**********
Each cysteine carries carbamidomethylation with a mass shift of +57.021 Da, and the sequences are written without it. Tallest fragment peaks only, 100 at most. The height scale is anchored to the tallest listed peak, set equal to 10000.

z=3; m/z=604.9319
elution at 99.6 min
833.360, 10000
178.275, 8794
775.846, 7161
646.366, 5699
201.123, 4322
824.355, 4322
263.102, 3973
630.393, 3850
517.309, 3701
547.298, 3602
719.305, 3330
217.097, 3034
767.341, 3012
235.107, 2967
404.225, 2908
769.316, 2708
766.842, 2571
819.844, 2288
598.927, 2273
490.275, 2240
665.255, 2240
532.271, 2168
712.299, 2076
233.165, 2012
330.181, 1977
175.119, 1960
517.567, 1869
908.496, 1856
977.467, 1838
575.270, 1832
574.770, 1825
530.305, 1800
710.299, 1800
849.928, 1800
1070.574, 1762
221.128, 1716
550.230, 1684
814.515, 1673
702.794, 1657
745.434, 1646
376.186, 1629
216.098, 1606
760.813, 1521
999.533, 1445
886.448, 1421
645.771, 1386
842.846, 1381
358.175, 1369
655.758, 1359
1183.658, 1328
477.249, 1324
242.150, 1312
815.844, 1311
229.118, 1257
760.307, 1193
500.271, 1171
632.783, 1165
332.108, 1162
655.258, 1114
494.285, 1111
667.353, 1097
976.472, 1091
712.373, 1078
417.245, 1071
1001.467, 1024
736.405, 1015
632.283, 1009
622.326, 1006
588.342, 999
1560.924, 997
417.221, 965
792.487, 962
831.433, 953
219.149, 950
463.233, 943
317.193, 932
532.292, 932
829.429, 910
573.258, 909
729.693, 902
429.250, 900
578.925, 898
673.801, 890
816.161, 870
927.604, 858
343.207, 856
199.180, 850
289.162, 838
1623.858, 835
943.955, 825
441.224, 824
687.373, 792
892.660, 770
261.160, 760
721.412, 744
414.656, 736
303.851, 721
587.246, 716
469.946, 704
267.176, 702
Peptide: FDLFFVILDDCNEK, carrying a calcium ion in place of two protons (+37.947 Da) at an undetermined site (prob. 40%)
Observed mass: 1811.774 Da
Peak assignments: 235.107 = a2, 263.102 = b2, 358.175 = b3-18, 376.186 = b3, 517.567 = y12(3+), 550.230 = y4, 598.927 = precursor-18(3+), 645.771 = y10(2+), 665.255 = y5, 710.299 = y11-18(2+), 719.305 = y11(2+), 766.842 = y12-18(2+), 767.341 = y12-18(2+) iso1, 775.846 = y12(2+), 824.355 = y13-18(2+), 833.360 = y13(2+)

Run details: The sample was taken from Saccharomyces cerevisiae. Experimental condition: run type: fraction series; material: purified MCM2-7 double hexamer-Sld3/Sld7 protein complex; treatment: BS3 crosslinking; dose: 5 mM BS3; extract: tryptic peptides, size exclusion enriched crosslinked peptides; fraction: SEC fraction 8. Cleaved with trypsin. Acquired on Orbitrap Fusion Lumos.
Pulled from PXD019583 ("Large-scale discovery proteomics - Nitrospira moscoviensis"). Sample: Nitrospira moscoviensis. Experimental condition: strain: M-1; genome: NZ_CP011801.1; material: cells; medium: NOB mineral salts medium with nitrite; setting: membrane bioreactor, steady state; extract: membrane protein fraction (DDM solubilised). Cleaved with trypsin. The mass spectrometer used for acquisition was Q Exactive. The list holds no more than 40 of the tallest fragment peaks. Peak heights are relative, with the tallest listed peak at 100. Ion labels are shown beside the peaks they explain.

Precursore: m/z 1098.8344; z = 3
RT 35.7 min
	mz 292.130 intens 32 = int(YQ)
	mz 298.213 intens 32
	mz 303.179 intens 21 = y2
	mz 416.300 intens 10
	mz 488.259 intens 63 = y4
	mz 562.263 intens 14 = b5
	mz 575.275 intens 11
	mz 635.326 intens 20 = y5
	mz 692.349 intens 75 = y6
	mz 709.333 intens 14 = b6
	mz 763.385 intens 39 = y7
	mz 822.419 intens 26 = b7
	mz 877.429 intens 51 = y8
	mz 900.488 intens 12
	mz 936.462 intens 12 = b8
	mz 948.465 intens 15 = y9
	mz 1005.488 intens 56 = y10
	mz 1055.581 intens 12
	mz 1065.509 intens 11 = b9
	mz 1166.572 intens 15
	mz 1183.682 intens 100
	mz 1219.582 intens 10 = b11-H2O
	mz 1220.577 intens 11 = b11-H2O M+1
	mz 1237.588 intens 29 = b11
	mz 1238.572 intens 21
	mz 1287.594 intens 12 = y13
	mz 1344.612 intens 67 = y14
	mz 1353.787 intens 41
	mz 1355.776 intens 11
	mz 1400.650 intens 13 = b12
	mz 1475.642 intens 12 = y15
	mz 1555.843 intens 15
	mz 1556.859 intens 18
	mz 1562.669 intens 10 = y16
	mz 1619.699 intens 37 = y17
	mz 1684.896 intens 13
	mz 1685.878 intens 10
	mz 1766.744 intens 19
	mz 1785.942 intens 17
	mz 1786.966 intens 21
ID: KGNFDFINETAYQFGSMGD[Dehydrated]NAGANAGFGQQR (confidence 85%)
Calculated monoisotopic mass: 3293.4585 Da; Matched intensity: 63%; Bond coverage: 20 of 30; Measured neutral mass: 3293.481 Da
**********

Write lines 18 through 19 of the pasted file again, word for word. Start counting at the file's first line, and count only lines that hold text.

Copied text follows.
404.225, 2908
769.316, 2708